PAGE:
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Unit One PowerPoint Presentation

Unit One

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Unit One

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  1. The Mystery Begins… Unit One

  2. Unit One • Lesson 1.1 Investigating the Scene • Lesson 1.2 DNA Analysis • Lesson 1.3 The Findings

  3. 1.1 Essential Questions • What can be done at a scene of a mysterious death to help reconstruct what happened? • How do the clues found at a scene of a mysterious death help investigators determine what might have occurred and help identify or exonerate potential suspects? • How do scientists design experiments to find the most accurate answer to the question they are asking? • How are bloodstain patterns left at a crime scene used to help investigators establish the events that took place during a crime?

  4. 1.1 Key Terms

  5. 1.1.1 A Mysterious Death… It was a hot, 92°F summer morning. The emergency call came in at 9:45 am. A man contacted the police to report that he was worried about his next door neighbor, a woman named Anna Garcia. He informed the police that he had spoken to Anna the previous morning when he saw her walking her dog around 6:30 am. He noted that she was wearing a sweater even though they were currently experiencing a heat wave. He decided to call the police this morning because Anna’s dog had been barking excitedly for the last two hours (which is extremely unusual in this normally quiet suburban neighborhood). He tried to call Anna on the telephone, but no one answered. Next he tried ringing her doorbell, but there was no answer. The 911 operator notified the local police and the emergency medical technicians (EMT). Both the police and the EMT arrived at the scene at 9:56 am. The front door had to be broken down. Upon entering the house, they found Anna lying face down in the entry hallway. It was a comfortable 73˚F inside the house. The EMT determined that Anna was dead. The police immediately notified your team of crime scene investigators as well as the medical examiner, both of whom were dispatched to the house. Has a crime been committed?The mystery begins! It is your job to put together as many pieces of information as you can find. (Don’t worry – the dog was taken to the home of close family friends and is doing just fine.)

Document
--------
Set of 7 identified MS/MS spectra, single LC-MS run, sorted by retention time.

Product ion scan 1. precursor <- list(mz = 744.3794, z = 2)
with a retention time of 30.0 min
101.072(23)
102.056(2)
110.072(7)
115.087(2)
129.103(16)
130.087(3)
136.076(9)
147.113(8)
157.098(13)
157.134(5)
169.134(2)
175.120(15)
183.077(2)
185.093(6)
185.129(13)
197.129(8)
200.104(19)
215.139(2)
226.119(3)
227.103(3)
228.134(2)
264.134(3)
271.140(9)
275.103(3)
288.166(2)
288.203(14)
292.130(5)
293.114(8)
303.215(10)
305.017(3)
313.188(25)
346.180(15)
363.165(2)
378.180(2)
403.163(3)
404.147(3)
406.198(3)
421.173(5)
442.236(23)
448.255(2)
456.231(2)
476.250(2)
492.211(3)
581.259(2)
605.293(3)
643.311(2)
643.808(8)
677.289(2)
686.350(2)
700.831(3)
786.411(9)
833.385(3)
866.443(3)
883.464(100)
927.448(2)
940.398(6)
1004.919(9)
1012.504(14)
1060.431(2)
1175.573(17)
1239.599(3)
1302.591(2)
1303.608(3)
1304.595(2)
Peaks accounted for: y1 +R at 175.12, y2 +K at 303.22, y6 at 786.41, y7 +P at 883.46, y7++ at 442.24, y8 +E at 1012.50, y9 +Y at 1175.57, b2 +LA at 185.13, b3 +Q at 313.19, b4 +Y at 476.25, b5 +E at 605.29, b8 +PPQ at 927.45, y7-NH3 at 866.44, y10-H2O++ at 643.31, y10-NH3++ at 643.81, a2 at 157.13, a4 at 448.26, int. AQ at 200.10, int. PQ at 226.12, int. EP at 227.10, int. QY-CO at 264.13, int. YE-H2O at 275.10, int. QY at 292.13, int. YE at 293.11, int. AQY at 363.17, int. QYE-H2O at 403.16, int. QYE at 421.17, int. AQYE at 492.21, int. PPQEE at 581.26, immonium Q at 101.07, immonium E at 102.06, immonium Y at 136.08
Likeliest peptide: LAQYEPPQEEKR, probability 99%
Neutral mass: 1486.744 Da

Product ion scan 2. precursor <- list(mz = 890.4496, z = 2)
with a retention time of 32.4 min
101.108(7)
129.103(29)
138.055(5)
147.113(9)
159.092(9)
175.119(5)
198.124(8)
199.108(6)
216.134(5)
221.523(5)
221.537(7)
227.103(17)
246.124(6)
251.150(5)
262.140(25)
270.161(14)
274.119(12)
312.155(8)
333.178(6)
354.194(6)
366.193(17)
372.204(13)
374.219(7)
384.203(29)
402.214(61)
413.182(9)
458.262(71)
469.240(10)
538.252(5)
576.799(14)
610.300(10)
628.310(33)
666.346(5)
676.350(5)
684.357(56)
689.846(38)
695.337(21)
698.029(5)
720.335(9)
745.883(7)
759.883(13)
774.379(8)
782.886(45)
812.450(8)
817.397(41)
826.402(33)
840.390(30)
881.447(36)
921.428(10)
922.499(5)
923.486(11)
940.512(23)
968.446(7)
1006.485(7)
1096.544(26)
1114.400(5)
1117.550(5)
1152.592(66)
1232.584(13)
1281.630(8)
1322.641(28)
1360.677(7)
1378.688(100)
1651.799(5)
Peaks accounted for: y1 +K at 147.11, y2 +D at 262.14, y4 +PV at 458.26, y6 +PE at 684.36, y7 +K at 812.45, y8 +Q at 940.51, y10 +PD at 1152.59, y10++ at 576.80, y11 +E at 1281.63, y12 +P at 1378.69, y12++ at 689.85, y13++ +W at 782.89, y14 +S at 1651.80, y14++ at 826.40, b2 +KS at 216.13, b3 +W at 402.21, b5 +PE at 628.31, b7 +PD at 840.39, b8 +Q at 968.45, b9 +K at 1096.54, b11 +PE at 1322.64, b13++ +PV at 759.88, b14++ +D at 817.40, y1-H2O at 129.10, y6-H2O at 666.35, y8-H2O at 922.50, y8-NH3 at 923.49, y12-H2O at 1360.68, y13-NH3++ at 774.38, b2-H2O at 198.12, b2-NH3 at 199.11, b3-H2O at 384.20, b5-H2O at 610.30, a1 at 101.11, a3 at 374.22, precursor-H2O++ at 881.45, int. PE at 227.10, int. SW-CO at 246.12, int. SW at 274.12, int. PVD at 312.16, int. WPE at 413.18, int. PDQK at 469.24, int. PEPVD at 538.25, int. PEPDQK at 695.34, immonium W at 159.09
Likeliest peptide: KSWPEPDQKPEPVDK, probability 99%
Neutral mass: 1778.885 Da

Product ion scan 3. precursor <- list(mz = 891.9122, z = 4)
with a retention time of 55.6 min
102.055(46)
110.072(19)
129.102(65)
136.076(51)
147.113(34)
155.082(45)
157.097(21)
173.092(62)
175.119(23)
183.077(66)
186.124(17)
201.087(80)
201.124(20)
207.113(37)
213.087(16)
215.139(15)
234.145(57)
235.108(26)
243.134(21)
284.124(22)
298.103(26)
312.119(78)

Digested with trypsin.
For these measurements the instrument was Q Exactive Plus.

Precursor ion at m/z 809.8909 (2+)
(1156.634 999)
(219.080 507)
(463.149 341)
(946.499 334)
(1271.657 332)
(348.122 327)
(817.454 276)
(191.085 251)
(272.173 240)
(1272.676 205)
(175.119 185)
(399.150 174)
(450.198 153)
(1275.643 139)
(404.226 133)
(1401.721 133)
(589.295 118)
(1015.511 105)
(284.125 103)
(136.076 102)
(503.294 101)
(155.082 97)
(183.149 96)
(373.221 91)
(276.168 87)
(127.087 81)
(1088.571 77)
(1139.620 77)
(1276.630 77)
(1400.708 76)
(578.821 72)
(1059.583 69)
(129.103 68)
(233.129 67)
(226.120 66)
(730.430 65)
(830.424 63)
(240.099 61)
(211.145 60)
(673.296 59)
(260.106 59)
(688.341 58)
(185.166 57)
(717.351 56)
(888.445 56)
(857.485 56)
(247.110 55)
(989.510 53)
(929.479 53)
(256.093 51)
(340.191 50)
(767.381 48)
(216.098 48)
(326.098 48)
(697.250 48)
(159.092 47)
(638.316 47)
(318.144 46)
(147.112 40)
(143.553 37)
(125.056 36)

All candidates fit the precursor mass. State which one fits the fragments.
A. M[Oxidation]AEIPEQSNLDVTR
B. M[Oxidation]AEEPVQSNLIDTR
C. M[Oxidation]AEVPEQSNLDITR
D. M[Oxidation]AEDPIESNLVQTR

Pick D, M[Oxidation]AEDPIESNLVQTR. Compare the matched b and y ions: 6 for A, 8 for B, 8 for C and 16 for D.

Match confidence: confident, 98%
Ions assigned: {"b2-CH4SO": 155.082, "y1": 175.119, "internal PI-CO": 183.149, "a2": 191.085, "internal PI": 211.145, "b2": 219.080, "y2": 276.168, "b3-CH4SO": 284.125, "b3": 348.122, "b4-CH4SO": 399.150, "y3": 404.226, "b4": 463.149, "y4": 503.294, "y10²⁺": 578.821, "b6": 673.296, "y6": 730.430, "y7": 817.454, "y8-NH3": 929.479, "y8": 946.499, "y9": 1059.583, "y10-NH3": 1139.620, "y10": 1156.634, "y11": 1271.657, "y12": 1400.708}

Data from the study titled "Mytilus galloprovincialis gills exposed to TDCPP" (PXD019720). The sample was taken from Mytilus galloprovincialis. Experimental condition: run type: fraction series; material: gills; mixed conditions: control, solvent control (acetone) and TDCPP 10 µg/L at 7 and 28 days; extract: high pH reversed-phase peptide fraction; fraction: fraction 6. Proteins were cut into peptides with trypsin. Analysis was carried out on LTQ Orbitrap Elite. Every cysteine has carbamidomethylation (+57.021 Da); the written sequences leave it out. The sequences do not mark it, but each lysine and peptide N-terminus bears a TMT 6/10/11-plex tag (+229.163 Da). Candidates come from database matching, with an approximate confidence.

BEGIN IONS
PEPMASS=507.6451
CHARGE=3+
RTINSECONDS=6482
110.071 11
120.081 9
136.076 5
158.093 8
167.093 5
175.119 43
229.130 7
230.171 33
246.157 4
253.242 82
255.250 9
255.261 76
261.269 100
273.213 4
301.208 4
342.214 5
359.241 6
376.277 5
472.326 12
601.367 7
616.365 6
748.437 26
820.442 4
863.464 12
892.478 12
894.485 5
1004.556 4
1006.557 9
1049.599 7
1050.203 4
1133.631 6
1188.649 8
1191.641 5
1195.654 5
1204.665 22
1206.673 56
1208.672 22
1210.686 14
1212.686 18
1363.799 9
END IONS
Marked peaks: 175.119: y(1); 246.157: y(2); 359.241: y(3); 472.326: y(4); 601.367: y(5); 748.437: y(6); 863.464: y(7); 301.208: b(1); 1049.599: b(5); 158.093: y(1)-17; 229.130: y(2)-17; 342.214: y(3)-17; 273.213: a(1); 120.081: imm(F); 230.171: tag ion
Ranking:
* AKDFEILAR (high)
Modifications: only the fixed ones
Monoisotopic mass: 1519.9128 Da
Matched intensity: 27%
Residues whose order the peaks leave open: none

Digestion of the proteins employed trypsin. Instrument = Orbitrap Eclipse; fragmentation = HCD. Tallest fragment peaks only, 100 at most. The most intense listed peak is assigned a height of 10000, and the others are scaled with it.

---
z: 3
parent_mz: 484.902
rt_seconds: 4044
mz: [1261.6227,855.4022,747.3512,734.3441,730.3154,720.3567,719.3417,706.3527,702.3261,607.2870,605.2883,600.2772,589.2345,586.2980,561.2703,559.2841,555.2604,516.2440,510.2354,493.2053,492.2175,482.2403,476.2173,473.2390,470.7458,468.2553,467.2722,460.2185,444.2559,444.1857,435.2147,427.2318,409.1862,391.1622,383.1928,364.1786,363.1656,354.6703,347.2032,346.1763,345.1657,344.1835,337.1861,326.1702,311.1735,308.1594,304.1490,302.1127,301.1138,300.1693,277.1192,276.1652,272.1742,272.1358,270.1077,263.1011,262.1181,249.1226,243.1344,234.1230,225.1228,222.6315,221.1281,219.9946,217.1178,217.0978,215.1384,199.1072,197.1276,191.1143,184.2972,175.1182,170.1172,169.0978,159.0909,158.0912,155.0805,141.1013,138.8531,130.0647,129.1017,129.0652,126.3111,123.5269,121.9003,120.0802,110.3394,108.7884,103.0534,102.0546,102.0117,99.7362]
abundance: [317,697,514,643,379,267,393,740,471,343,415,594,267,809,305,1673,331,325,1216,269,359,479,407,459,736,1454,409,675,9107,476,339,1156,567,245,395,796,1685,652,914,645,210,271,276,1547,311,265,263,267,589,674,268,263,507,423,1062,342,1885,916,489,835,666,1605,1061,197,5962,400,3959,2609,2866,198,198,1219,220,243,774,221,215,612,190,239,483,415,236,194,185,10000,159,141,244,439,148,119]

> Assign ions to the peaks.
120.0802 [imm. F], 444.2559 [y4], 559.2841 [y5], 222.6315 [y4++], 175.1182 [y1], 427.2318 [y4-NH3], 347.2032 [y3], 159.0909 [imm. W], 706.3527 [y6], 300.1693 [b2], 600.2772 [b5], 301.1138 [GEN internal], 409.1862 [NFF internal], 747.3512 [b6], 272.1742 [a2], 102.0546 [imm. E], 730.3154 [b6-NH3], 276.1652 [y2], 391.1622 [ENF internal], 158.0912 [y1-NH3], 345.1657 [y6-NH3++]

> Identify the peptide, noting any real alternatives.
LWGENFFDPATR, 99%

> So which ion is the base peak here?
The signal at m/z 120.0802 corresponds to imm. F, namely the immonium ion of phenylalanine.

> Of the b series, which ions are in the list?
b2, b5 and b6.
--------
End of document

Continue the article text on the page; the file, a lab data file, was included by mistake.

6. 1.1.1 Course Materials Organization • Three Ring Binder- tabs for each unit, protocols and rubrics, career journals and for community service • Lab book- Notes on mini-lectures, experiments, activities and projects • Date • Name of lecture/activity • Name of partners/group • USB-Folders for each unit for all assignments within that unit

  7. 1.1.1 Processing a Crime Scene • New Program! • Very Cool! • Learn with a partner… While you work: Photos & Web Profiles!

  8. 1.1.2 Examining the Scene • Read the introduction • Get organized! • Search methods… • Examination • INVESTIGATE EVERY PART OF THE SCENE

  9. 1.1.2 Crime Scene Sketch Victim's Stats • Age: 38 • Weight: 165 • Height: 64 Inches • Race: Hispanic • Sex: Female

  10. 1.1.3 Career Journals • Persons of Interest

  11. 1.1.3 Career Journals • Documentation • End-of-text • In-text (later) • Validates our claims • Discuss later in detail • Decreases Plagiarism • No cut and paste • Grounds for dismissal

  12. 1.1.3 Career Journals • Career Journals • 911 Operator • EMT • Crime Scene Investigator • Guidelines • Rubric • Example • Wepage

  13. 1.1.4 The Evidence Work as a Forensic Scientist Process evidence to get answers and identify potential suspects! But… safety first.

  14. 1.1.4 Personal Protective Equipment (PPE) in Healthcare Settings • Specialized clothing or equipment worn by an employee for protection against infectious materials(OSHA) • Factors Influencing PPE Selection: • Type of exposure anticipated • Durability and appropriateness for the task • Fit • Gloves – protect hands • Gowns/aprons – protect skin and/or clothing • Masks and respirators– protect mouth/nose • Respirators – protect respiratory tract from airborne infectious agents • Goggles – protect eyes • Face shields – protect face, mouth, nose, and eyes